Women’s network supports health and medical researchers

December 09, 2016

Dr Melina Georgousakis tells the story behind founding Franklin Women, Australia’s only network for women working in health research.

women's network

Three years ago I did something pretty scary for a scientist with absolutely no business experience – I launched Franklin Women, a women’s network for professionals working in health and medical research.

The seed was planted on a flight from Sydney to Brisbane when I read a book I picked up at the newsagent called ‘Do cool sh*t’. It was an inspiring but quick read so I also had time to flick through a few pages of a Marie Claire magazine.

That month they had written on the value of professional networking and showcased a number of groups for women working in different sectors, from business to law. The idea of such a group immediately appealed to me.

I had just started a new job, in a new research area and in a new city, so I had a limited professional network. So after that flight I started ‘googling’ for a group for women in health research careers that I could join. But … there weren’t any! So in a moment of craziness I decided that I would start one.

After six months of researching what the needs were in the sector and getting my head around all the business bits and pieces, Franklin Women was launched – a social enterprise aimed at bringing together women working across the health and medical research sector to create opportunities for networking as well as personal and professional development.

It turns out I wasn’t the only one who wanted to connect with other women in my field. Nearly 100 women turned up to our launch event ‘Let’s Meet’. Since then we have grown to over 400 professional members representing women in diverse organisations, roles and career levels within the health and medical research sector.

Over the last few years I have been lucky enough to meet many of these women and discuss why a group like Franklin Women is so valuable. The reasons that come up are varied and many, but the same three always stand out.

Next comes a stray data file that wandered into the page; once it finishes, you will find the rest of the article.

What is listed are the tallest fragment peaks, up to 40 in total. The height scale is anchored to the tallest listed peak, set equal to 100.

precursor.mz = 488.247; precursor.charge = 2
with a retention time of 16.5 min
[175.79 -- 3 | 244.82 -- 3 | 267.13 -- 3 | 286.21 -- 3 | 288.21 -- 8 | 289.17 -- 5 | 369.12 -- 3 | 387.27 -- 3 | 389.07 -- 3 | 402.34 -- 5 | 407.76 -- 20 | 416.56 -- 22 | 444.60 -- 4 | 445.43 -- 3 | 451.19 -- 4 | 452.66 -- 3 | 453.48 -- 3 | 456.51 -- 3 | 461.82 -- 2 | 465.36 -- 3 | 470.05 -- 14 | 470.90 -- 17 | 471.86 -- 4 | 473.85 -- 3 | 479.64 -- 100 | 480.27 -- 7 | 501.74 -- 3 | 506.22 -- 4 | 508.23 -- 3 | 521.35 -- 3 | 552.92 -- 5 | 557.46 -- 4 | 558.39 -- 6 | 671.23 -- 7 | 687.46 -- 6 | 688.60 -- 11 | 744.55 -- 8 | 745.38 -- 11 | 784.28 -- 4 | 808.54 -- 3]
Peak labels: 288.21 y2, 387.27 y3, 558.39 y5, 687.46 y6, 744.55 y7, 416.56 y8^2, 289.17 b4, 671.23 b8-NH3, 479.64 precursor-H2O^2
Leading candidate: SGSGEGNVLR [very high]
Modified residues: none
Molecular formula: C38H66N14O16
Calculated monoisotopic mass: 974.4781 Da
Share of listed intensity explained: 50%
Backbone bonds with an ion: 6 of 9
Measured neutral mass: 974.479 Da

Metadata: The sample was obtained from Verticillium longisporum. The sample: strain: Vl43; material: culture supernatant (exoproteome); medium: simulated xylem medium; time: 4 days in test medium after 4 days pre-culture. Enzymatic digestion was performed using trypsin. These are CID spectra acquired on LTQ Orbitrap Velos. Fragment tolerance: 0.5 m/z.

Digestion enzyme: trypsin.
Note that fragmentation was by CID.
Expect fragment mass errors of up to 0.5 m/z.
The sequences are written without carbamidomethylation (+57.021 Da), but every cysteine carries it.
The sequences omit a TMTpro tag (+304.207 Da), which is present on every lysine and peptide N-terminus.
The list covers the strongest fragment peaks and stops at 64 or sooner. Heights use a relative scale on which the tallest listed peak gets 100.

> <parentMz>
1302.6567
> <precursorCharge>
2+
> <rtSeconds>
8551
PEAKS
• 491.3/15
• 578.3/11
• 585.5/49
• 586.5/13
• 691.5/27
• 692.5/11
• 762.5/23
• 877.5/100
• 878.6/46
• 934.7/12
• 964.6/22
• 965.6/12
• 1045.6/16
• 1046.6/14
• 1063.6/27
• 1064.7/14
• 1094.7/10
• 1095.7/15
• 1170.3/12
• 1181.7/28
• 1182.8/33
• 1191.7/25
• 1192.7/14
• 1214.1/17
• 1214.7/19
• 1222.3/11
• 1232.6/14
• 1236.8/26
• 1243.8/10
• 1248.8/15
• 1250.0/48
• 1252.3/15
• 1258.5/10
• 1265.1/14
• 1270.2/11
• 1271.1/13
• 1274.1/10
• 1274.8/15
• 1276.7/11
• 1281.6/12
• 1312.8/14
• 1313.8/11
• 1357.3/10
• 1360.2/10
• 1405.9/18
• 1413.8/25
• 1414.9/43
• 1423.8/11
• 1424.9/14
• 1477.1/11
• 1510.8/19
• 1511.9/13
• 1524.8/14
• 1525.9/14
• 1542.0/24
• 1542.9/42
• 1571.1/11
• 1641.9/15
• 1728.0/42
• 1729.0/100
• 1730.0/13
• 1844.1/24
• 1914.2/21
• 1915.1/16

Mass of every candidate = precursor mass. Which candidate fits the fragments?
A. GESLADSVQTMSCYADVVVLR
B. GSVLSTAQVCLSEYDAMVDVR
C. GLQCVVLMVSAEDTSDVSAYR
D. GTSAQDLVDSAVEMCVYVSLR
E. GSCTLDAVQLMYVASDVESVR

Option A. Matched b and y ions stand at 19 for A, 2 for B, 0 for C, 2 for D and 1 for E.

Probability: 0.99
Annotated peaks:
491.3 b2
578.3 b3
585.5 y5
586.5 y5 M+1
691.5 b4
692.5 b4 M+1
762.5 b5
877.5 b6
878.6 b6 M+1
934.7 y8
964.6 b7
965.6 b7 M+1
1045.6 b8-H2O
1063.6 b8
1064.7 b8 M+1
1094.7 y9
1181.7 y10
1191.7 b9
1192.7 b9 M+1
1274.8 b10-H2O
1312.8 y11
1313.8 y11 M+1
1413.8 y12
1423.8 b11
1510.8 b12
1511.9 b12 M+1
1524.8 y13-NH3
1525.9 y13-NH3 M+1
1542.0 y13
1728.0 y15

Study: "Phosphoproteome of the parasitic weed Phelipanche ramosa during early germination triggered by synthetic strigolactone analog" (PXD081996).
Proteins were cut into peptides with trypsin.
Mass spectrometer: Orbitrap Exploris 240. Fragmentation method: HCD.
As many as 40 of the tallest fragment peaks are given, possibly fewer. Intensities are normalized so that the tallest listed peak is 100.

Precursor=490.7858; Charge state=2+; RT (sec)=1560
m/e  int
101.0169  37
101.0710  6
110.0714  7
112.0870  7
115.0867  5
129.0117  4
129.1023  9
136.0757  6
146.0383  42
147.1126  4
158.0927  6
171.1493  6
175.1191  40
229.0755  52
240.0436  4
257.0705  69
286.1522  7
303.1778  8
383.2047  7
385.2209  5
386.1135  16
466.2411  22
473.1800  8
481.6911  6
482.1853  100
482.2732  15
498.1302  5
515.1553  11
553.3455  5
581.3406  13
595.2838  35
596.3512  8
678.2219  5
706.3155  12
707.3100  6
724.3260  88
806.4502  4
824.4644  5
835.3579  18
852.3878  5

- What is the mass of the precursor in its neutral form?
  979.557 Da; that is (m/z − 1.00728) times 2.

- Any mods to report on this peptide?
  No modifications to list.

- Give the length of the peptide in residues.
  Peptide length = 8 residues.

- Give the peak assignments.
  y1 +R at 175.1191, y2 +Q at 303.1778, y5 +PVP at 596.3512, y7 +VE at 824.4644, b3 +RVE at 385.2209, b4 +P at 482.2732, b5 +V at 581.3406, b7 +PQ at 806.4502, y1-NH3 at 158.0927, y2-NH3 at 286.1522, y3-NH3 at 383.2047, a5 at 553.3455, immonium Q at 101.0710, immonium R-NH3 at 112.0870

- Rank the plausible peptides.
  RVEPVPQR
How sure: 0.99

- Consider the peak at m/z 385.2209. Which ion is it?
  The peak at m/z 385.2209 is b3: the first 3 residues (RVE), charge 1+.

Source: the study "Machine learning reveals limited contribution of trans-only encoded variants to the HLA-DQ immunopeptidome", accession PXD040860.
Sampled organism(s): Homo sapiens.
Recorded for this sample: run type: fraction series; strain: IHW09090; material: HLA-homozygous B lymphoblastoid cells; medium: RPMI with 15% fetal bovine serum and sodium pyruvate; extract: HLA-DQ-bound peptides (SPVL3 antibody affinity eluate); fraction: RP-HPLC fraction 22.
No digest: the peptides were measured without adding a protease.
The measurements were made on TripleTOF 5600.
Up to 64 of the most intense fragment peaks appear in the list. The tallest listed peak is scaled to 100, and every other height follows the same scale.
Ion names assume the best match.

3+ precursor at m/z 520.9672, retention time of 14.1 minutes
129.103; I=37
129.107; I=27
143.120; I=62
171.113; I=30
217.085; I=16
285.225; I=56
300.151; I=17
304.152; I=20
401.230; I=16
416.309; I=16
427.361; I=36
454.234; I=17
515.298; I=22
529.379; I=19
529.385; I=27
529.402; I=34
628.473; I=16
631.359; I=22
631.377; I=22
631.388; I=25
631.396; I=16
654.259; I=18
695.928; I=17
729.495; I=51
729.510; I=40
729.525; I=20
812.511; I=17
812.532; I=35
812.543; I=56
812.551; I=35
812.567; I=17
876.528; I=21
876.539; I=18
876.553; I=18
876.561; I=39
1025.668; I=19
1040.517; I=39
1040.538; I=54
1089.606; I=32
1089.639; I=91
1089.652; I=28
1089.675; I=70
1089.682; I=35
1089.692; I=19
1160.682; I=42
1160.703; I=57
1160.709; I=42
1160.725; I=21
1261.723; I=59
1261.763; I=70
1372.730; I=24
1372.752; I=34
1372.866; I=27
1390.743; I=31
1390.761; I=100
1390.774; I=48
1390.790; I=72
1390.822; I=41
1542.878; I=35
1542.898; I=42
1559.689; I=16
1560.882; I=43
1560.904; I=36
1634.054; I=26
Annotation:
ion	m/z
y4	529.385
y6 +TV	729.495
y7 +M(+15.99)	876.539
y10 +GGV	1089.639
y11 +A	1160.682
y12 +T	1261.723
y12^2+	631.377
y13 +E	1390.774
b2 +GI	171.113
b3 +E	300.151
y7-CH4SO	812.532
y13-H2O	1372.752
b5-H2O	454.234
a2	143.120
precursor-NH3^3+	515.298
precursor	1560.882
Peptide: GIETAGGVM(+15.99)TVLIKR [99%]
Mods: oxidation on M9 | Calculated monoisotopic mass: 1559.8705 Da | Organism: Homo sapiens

What makes a women’s network so valuable?

Support and understanding 

As in other sectors, women are under-represented in leadership positions in the health and medical research sector due to a number of systemic and cultural barriers.

Meeting with a women’s network of like-minded peers who have experienced the same challenges as you can take away feelings of isolation. It also provides an opportunity to share ways to overcome any challenges as well as resources that are out there to support career progression.

But most importantly, you will always find a compassionate ear from someone who understands what you are going through. That in itself is invaluable.

Career connections outside your immediate circle 

Collaboration is something that underscores successful research. However, there are limited opportunities to connect with professionals in different research groups of the same institution let alone those in different organisations or even different roles.

One of the great things about Franklin Women is that we connect women who have a common passion of improving health but otherwise may never have connected.

At any one event we have university academics mixing with policy advisors, epidemiologists with lab scientists, and those working at hospitals with museum curators. The opportunities that come from these diverse connections are endless.

Learning new skills outside of the technical sciences

Researchers have invested in many years of study so that they are experts in their chosen technical area. With all that science to learn it leaves little room for training in non-technical career skills that are just as important for career progression.

Like other professional networks, Franklin Women provides the opportunities for learning broad professional skills, from networking and mentoring to using social media effectively. Not only can these skills be incorporated into academic careers but they are also seen as transferrable to roles outside of academia.

As we are finally entering an era where a successful career in science is moving past a single trajectory in academia, acquiring these skills is essential.

More opportunities for networking in the sciences are popping up around Australia so think about joining a women’s network. You never know what you may get out of it… a new collaboration, a new job opportunity or if nothing else just some good company! 

Dr Melina Georgousakis

women's health

Senior Research Fellow, National Centre for Immunisation Research and Surveillance, Sydney

Founder, Franklin Women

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